The national backlash against the Texas State Board of Education‘s politicization of history and social studies curriculum standards is gathering steam. Yesterday a California Senate committee approved a bill requiring that education officials report to legislators and the state’s education secretary any changes influenced by the Texas standards when they review textbook content.
California Sen. Leland Yee, a Democrat who represents part of the San Francisco Bay Area, drafted the bill. In a press release from his office yesterday, Yee said:
“While some Texas politicians may want to set their educational standards back 50 years, California should not be subject to their backward curriculum changes. The alterations and fallacies made by these extremist conservatives are offensive to our communities and inaccurate of our nation’s diverse history. Today, California spoke with a bipartisan voice that our kids should be provided an education based on facts and that embraces our multicultural nation.”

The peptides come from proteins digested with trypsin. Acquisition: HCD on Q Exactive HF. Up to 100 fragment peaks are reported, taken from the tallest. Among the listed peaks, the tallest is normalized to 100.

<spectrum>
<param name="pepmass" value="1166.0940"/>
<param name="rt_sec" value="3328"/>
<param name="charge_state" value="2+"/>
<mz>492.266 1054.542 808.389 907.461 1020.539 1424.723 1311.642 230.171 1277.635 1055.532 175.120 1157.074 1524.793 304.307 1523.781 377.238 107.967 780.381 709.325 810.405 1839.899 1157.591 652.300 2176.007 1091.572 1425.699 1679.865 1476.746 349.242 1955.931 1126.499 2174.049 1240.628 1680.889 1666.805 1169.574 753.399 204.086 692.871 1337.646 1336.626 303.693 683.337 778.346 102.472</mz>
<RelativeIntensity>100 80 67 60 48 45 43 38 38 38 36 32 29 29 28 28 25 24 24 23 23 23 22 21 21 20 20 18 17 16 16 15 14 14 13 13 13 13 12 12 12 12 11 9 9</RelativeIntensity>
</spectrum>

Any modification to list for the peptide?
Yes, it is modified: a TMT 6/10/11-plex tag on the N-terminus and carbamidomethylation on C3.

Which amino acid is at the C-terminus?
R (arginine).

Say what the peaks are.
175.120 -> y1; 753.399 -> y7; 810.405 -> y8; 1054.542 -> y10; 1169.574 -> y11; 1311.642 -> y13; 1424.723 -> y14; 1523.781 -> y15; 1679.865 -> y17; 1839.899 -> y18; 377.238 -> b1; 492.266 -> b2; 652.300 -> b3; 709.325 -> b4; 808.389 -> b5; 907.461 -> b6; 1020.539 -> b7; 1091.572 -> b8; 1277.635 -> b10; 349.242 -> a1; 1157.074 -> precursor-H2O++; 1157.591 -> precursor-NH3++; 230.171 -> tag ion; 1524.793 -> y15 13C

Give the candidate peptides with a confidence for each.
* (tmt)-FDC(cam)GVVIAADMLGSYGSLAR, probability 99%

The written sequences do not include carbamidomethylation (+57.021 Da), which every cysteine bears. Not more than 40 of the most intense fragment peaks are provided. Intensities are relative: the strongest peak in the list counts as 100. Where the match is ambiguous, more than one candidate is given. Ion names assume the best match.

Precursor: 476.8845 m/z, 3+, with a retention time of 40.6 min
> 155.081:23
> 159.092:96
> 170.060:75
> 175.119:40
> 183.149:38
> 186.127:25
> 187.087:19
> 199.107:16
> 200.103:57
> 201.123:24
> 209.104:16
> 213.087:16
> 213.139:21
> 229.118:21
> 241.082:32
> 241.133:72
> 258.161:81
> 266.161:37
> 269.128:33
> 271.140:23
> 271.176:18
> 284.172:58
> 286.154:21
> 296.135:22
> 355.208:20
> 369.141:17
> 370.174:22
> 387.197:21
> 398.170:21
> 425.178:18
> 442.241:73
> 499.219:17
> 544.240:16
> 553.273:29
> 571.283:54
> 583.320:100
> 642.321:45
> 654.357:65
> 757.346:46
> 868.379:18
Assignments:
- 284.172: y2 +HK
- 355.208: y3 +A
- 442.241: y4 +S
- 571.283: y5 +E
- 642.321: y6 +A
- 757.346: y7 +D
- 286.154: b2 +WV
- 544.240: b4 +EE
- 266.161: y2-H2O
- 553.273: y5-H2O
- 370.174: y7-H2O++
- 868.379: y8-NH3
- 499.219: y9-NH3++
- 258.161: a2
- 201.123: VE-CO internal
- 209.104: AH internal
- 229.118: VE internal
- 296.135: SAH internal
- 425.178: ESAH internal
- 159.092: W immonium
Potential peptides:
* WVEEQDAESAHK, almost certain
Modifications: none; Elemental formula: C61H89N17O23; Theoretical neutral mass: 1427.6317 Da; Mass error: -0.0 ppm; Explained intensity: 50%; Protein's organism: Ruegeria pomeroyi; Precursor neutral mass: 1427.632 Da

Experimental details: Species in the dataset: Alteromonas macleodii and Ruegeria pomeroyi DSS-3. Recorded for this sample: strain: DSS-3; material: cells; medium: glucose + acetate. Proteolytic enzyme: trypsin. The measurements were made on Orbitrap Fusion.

Californians and other non-Texans are increasingly worried that textbooks written for the Texas market will make it into their states’ classrooms. That’s because publishers often write their textbooks to meet curriculum standards in Texas — which has a huge textbook market and a centralized adoption process — and then sell those textbooks to schools across the country.
At what point will Texas lawmakers finally realize that the State Board of Education is undermining the state’s reputation — politically, educationally and in the business world — across the country?